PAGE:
An alarming report covered by The Oregonian/OregonLive’s Jeff Manning has shone a much-needed, public spotlight on how mentally ill inmates are treated at the facility.

The report, released this week by Disability Rights Oregon, was the third to highlight a disturbing pattern of violence and solitary confinement used to control sick inmates.

One schizophrenic inmate was so badly beaten by a deputy that jail staff wrapped his fractured face in a blanket so as not to traumatize the public when he arrived at the hospital. Another deputy tackled a mentally ill inmate, dislocating his hip and shattering the socket, yet he wasn’t provided medical care for more than six hours.

Another inmate who’d attempted suicide days before being charged with trespassing spent 14 months at the center, mostly in solitary confinement. Alone for hours on end, his conditioned worsened to the point he wouldn’t eat and pulled out his own tooth.

And on and on.

Dr. Wil Berry, a psychiatric fellow who worked a six-month rotation at the Detention Center assessed the situation with frightening clarity. “The product of the system as a whole is that we’re torturing very sick people. I hate myself for being part of it, and then I feel I don’t want to be there, and I feel guilty for leaving those patients behind. The cognitive dissonance required to work there is exhausting; it’s crazy making. There are various coping strategies: you can burn out, you can detach, you can become sadistic . . .”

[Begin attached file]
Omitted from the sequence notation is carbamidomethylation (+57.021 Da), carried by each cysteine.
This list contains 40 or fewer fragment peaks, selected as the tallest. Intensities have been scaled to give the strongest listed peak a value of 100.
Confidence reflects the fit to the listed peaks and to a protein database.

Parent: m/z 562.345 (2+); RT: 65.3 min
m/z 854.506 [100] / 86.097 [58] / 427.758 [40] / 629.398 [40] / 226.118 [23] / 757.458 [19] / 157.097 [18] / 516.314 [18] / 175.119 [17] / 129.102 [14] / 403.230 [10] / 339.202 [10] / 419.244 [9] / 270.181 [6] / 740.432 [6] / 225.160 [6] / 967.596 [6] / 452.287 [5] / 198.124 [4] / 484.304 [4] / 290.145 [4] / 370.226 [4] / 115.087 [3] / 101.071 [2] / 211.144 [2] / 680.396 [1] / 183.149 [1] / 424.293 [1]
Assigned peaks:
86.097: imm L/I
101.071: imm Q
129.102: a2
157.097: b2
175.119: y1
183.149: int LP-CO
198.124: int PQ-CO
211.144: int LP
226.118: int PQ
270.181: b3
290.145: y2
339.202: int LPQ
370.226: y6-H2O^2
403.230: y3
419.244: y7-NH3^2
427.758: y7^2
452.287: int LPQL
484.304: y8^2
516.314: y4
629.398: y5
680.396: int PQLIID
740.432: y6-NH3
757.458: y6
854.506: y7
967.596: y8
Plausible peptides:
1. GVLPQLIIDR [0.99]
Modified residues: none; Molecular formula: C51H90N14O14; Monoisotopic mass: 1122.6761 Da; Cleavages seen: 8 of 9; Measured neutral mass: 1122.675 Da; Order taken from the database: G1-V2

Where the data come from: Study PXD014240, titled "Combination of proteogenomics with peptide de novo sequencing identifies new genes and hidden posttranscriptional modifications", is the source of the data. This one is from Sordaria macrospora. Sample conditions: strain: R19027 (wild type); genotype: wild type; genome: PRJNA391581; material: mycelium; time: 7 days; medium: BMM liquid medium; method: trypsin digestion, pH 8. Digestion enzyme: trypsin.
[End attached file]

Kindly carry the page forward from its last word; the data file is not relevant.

What’s happened in the uppermost stories of this building in the heart of Portlandia is disgraceful and cannot continue.

Sheriff Mike Reese told The Oregonian/OregonLive Editorial Board that he doesn’t dispute the findings of the most recent report. And while it provides numerous recommendations on which Reese can act, the first should be to move as many mentally ill inmates as possible out of the Detention Center and into the more appropriate Inverness Jail in Northeast Portland.

As soon as possible.

Not only does Inverness provide inmates better access to open-air recreational areas, the facility has more cells that can allow ill patients more human contact. Numerous researchers have reported that solitary confinement can not only worsen a mentally ill inmate’s condition, but that prolonged time in segregation can also cause mental illness.